The precipitous decline in the euro hasn't panicked global bond managers, but many are hedging their bets -- literally.
"The weakness and volatility (of the euro) is calling into question the appropriateness of open currency exposures in any kind of fixed-income portfolio," said Laura Zimmerman, senior vice president at Payden & Rygel in Los Angeles. The firm runs $5 billion in global bonds.
"We've worked closely with clients and consultants to have them consider having more of a hedged mandate," which would shield them from the impact of such a severe currency decline as the euro has sustained.
At TIAA-CREF, New York, which runs almost $4 billion in international bonds, all of the international fixed-income portfolios are hedged, said bond manager Edward Grzylowski.
"We pick a sector of the market that we think is undervalued," Mr. Grzylowski said. "But our policy is then to hedge because we are not attempting to take currency risks. We take credit risks."
That aversion to currency risk has helped some investors who heeded advice to hedge, explained Adnan Akant, managing director of Fischer Francis Trees & Watts, New York, which runs about $16 billion in global and international fixed-income portfolios.
"Many of our pension fund (clients) have fully hedged (their portfolios) vs. the benchmark," said Mr. Akant. "They may have benefited (from owning) euro bonds if they hedged the currency risk."
"As a manager, we can add value (from investing in euro bonds). But we recommend having fully hedged foreign bonds allowing for currency management," he said.
Kareem Basta, senior strategist at Merrill Lynch & Co., New York, also suggests that investors hedge their portfolios.
"In global fixed-income portfolios, the currency decision is most important," Mr. Basta said. "Even if the bond markets yield 5% or 6%, if (investors) got the currency decision wrong, they were overwhelmed by the impact of that decision on their portfolios."
But Mr. Basta and Mr. Akant also recommend underweighting euro-denominated bonds, which represent 30% to 35% of the value of the major bond indexes.
"As an active manager, we've been underweight the euro," said Mr. Akant. "If the euro goes down as sharply as it has, and you are underweighted, it will help your portfolio a lot. As an active manager, our job is to figure out what it (the euro) will do and act on it. We were prepared for the decline and we're still betting in that direction. We think it will go down further."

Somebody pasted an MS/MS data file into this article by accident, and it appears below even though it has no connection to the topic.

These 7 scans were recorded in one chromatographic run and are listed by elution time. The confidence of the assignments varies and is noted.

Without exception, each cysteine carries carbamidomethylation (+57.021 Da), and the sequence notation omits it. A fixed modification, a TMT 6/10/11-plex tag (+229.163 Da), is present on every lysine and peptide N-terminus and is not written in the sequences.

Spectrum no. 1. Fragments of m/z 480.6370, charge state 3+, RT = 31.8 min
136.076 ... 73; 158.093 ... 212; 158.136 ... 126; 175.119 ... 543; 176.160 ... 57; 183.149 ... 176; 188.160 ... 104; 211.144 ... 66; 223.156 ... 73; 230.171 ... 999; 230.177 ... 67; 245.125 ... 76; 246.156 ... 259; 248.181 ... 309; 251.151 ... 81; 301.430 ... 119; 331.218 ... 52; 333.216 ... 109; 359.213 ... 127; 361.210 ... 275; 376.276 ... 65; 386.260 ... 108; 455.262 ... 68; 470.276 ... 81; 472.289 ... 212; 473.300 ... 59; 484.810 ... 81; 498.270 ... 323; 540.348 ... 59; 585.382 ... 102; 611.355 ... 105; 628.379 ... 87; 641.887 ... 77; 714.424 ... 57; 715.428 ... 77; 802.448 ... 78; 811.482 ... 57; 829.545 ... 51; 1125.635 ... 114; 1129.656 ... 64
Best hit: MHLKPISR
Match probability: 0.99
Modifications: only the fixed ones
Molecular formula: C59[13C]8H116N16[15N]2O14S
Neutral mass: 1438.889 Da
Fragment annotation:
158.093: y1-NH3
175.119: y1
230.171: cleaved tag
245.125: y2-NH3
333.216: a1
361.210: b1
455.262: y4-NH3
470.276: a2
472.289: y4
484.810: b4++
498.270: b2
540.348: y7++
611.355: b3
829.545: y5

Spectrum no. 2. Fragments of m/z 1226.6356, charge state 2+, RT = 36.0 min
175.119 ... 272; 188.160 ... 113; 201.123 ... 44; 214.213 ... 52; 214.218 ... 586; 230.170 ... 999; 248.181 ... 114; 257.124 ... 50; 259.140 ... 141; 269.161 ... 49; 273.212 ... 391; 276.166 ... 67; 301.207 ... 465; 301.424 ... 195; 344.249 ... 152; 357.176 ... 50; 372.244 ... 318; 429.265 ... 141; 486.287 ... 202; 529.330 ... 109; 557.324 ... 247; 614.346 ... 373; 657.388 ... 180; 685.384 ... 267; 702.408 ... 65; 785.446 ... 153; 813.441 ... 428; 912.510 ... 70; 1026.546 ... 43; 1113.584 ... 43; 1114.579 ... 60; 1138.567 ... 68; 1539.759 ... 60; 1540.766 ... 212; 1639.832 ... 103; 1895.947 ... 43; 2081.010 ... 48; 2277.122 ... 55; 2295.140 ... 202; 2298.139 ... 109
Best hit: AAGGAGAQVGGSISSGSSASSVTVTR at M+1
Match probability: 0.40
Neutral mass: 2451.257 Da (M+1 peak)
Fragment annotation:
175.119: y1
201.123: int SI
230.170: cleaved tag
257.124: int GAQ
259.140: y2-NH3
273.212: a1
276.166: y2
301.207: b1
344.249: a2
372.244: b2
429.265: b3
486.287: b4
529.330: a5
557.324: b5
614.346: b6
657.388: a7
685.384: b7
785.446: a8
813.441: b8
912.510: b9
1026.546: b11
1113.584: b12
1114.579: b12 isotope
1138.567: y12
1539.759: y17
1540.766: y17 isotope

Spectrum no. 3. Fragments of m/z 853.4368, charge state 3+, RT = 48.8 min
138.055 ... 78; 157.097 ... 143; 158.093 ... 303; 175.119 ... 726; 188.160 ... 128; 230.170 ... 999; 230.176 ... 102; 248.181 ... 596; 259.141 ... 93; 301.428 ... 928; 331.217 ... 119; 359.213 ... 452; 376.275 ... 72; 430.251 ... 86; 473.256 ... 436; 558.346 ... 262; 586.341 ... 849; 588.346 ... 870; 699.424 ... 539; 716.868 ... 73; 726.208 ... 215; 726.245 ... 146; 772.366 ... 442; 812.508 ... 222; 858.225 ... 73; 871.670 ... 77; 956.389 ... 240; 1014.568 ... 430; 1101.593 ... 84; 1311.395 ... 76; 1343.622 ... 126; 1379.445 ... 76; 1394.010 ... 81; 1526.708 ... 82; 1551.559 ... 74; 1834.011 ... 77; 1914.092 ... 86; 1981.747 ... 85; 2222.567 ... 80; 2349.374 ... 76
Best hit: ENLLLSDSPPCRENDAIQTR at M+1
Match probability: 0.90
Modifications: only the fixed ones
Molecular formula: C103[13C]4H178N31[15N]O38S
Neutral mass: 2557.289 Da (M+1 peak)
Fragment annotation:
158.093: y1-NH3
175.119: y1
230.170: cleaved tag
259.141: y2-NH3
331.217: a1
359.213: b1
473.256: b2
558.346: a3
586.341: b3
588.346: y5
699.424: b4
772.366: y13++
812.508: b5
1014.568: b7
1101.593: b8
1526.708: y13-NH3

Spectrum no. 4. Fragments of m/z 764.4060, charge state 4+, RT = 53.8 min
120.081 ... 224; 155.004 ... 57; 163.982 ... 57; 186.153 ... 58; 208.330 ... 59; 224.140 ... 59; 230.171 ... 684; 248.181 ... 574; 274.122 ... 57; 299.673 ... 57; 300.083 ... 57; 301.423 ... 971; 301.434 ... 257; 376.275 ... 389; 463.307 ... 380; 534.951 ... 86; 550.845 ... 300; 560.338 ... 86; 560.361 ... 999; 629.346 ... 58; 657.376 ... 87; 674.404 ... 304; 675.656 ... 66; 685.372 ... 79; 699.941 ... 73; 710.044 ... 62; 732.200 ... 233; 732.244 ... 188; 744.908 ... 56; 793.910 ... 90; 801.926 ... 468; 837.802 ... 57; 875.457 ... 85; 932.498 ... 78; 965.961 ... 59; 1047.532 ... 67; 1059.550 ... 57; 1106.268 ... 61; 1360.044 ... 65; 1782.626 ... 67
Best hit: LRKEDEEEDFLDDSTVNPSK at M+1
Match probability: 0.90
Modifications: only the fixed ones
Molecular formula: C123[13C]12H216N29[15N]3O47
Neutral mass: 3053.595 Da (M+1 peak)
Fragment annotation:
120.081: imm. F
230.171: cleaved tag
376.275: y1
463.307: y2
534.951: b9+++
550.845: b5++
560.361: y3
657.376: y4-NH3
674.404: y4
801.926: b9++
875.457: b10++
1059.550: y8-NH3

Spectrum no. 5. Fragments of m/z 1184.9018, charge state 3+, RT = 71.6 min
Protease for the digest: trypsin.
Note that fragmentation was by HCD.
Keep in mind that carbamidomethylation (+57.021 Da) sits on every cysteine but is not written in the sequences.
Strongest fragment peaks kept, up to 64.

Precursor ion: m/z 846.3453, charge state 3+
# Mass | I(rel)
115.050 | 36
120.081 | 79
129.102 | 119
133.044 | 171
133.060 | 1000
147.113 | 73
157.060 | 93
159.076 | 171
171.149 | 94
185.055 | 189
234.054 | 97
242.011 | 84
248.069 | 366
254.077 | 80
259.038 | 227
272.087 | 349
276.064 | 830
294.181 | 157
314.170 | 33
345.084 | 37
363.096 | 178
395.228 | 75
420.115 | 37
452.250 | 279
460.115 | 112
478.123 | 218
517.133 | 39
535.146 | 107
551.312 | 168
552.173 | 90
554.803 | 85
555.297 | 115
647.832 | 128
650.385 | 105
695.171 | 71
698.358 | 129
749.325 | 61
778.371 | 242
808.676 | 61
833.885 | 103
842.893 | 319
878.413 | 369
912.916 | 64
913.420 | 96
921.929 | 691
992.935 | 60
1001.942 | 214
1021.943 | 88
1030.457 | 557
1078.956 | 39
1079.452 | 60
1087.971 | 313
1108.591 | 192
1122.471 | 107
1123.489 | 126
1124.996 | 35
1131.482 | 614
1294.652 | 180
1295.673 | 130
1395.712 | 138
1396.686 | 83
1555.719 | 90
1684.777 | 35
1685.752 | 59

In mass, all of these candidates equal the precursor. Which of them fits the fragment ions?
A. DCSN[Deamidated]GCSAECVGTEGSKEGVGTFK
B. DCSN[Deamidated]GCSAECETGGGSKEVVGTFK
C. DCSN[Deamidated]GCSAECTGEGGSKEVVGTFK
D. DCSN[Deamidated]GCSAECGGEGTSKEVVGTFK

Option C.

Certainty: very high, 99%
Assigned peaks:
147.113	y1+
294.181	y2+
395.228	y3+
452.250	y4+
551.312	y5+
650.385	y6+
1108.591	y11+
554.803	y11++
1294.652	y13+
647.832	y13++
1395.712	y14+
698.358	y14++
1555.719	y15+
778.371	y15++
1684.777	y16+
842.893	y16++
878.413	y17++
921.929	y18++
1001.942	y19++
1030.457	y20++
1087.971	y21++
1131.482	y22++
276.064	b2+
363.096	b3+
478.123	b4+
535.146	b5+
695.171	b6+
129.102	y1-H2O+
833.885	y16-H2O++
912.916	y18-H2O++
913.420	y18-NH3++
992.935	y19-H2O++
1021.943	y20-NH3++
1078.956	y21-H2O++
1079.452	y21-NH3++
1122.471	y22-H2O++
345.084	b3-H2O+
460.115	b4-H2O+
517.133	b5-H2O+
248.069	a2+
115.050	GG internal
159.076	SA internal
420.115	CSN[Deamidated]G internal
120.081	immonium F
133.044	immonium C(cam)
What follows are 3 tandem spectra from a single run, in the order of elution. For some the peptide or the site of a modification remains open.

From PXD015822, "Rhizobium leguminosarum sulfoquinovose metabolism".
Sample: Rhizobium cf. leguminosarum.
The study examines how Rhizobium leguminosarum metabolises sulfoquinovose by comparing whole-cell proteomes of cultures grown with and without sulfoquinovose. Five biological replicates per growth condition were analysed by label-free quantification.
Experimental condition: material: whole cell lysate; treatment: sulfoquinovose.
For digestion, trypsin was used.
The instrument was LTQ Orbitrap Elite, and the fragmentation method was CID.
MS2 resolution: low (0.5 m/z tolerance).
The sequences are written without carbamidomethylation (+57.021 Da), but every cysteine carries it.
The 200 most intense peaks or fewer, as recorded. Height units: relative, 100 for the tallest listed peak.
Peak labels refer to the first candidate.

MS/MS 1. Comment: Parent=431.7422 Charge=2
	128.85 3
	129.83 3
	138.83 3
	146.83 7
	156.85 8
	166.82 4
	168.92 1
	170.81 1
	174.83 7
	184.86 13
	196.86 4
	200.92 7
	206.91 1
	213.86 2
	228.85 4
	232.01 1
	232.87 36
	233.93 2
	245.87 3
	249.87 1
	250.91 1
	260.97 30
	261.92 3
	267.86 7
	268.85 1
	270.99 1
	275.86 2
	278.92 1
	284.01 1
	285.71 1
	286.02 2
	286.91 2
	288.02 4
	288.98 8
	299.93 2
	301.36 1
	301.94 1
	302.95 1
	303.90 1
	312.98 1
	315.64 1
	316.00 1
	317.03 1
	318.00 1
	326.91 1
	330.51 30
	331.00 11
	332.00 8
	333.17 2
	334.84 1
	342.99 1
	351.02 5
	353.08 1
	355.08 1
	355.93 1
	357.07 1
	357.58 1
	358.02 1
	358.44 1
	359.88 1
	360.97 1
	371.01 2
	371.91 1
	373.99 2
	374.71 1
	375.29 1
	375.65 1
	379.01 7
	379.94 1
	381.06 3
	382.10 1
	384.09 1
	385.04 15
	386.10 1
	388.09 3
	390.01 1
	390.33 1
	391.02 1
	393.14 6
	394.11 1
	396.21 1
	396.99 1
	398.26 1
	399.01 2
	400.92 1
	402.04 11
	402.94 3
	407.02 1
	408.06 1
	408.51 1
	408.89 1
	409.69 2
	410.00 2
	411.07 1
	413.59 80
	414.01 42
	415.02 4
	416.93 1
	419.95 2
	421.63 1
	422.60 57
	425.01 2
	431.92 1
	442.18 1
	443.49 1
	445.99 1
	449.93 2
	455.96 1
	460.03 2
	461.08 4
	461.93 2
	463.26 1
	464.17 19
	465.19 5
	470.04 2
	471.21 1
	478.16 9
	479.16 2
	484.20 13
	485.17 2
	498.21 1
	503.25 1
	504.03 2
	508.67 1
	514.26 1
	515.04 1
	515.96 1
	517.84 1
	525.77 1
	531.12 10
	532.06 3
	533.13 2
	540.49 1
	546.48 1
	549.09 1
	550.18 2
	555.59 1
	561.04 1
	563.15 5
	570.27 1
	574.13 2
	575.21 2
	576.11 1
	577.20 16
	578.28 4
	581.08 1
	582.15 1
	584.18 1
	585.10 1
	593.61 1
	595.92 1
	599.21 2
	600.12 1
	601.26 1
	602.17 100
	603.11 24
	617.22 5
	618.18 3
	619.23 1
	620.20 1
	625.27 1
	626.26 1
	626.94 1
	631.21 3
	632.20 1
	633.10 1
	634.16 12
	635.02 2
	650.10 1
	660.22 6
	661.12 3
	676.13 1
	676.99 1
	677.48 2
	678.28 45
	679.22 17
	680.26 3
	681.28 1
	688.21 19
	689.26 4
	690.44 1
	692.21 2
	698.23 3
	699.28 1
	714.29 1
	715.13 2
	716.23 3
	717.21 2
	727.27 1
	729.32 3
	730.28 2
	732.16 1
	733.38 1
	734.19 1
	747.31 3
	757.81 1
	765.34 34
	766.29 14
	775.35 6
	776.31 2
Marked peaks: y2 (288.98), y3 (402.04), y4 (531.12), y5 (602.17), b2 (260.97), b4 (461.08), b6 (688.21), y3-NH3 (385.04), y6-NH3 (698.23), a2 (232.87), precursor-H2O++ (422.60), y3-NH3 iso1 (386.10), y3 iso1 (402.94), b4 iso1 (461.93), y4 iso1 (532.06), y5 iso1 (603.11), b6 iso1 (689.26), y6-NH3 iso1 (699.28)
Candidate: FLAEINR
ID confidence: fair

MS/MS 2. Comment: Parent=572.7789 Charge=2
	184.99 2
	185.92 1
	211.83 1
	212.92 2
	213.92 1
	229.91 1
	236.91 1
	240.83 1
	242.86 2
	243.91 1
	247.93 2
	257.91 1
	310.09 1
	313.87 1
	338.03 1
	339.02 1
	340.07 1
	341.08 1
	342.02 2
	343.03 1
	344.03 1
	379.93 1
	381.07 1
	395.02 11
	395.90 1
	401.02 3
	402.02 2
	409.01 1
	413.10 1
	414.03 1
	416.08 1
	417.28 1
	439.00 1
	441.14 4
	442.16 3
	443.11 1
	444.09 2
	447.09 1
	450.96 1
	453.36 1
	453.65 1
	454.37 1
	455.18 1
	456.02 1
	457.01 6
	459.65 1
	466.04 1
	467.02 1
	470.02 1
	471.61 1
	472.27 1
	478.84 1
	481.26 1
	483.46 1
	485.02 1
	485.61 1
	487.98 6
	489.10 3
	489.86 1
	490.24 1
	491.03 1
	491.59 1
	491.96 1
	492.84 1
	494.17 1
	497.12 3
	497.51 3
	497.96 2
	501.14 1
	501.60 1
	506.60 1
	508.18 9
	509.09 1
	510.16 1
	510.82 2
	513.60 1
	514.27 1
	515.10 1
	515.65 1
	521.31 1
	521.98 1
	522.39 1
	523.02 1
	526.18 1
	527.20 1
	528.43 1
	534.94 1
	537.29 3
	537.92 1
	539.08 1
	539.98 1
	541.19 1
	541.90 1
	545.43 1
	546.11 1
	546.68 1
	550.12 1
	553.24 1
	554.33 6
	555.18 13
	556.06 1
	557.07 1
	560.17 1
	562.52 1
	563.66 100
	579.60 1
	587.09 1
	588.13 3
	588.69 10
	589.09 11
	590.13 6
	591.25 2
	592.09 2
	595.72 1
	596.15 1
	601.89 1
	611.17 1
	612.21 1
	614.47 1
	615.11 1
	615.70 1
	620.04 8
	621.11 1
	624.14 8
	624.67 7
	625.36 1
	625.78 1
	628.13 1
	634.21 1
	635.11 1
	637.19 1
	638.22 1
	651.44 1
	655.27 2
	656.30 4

Staying short with the euro and long on emerging markets currencies has helped portfolios at Julius Baer Investment Management Inc., London. "We've underweighted the euro for quite some time," said Edward Dove, chief investment officer. "The benchmark is euro exposed as well, and we're comfortably up vs. the benchmark." Julius Baer runs approximately $6 billion in international fixed income.
James Mulally, head of fixed-income investing at Capital Guardian Trust Co., Los Angeles, said most of the firm's portfolios have been underweight euro-denominated bonds most of the year but now are leaning toward benchmark weighting, adding, "everyone knows it's currency driven."
While Mr. Mulally doesn't expect the euro to rise much any time soon, "over the long term, over the next few years, there will be a significant overweight of the euro." Even over the "fairly short term," he said it's likely that growth in euroland companies will be stronger than in U.S. companies.
"As capital outflows from euroland dissipate, it will strengthen the euro," said Stuart Hochberg of Fiduciary Trust Co. International, New York. "It's difficult to say when that will happen. That's why we're staying neutral."
But Mr. Hochberg thinks the end of the selloff in the euro could occur "at any time." He said much of the selling pressure now is from Japanese investors ahead of the Sept. 30 end of Japan's fiscal year. "The euro's been very weak against the yen," he pointed out, adding he expects it could weaken further with a "downside risk of 80." Fiduciary runs $13.5 billion in global and international bond portfolios.
From another angle, the euro's decline has presented opportunities to lift some hedges and raise euro exposure, said Michael Goosay, vice president and portfolio manager of GE Asset Management, Stamford, Conn.
While Mr. Goosay thinks the euro may continue to have problems over the long term, "sometimes managers overdo it. With the euro, it was way oversold,"he declared. GE manages a total of $800 million in international bonds.
Patrizio Merciai, chief investment strategist of Lombard Odier Inc., Geneva, also thinks the euro may be a bit oversold. "We expect the euro to test the 90 level (over the short term). At 92, we expect it will stay under some pressure," he said.
By the end of the year, Mr. Merciai predicts the euro will be around 93 to 94 against the dollar. "It would not recover much above the 93 to 94 level on the 12-month horizon," he said. He still expects U.S. bonds will come back strong, limiting any recovery of the euro.
And while he expects the outflow of capital from euroland to the U.S. to shrink, he doesn't think it will be enough to lead to a major appreciation of the euro.
Lombard Odier manages $1 billion in global bond portfolios for U.S. pension funds.